On Saturday, March 30, 2013, the Asian Pacific American Law Student Association (APALSA) at Florida Coastal School of Law hosted the Vietnamese Refugee Outreach Project (“VN Outreach”). The purpose of the project was to provide indigent and special needs Vietnamese Refugees with free legal assistance in the naturalization process. In all, 18 refugees attended the event seeking help with their application for naturalization and advice about the path to citizenship in the United States.
The mission of the project is to sufficiently help a pocket community in Jacksonville one semester at a time. Being the largest city geographically, Jacksonville consists of many pocket communities that are not recognized. Many of the refugees who were over the age of 60 and some had disability that hindered them of the cognizable ability to read, write, and understand English.
This project differs from Florida Coastal’s annual Citizenship Day, in that most of the refugees served required in-depth legal assistance due to their age, language barrier, and medical conditions. The assistance will not conclude at the end of the event. Coastal Law Immigrant Rights Clinic will provide full service representation through the Citizenship process.
This event could not have been possible without the help and support of the Deans, Faculty, Professors, Student Bar Association, Students, and Immigrant Rights Clinicians at Coastal Law. In total, there were 30 students, 4 attorneys, and 10 interpreters that volunteered at the event. The project not only provided students with pro-bono legal opportunities but it also infused and promoted multiculturalism and awareness of diversity among the faculty and student body.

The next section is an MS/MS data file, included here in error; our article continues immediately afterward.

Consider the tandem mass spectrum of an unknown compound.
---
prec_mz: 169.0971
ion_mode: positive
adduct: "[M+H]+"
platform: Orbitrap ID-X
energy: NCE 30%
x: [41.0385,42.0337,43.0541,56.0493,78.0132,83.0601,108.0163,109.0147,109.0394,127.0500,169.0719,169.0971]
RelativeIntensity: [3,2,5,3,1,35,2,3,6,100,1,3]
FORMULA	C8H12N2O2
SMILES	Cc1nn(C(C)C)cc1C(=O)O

The Vietnamese Association and the APALSA of the University of Florida Law School also contributed greatly to this project. The Vietnamese Association of Jacksonville helped advertise the project throughout Jacksonville, posting flyers at local Vietnamese restaurants, businesses temples, and churches. In addition, six members of the association volunteered as interpreters for the project. Members of the UF APALSA as well as Alumni for UF traveled from Gainesville to Jacksonville, volunteered as interpreters, and provided Coastal Law APALSA with their full support for the project.
The VN Outreach was organized and planned by Bich Tran under the mentorship and supervision of Professor Ericka Curran. Being a first generation immigrant, Bich understands how difficult the path to citizenship is for individuals with a language barrier. As a young girl Bich watched her parents struggle with the naturalization process. Through those struggles, her parents prevailed and Bich was granted the identity as a U.S. citizen at a very young age. Unfortunately, many refugees are currently going through the same struggles that her parents went through. When Professor Curran presented her with the opportunity to give back to her community, she could not refuse. Her parents taught her that a small change can make a big impact. Bich hopes that the Vietnamese Refugee Outreach Project will be an annual pro-bono event at Coastal Law and to expand the project to other pocket communities in Jacksonville.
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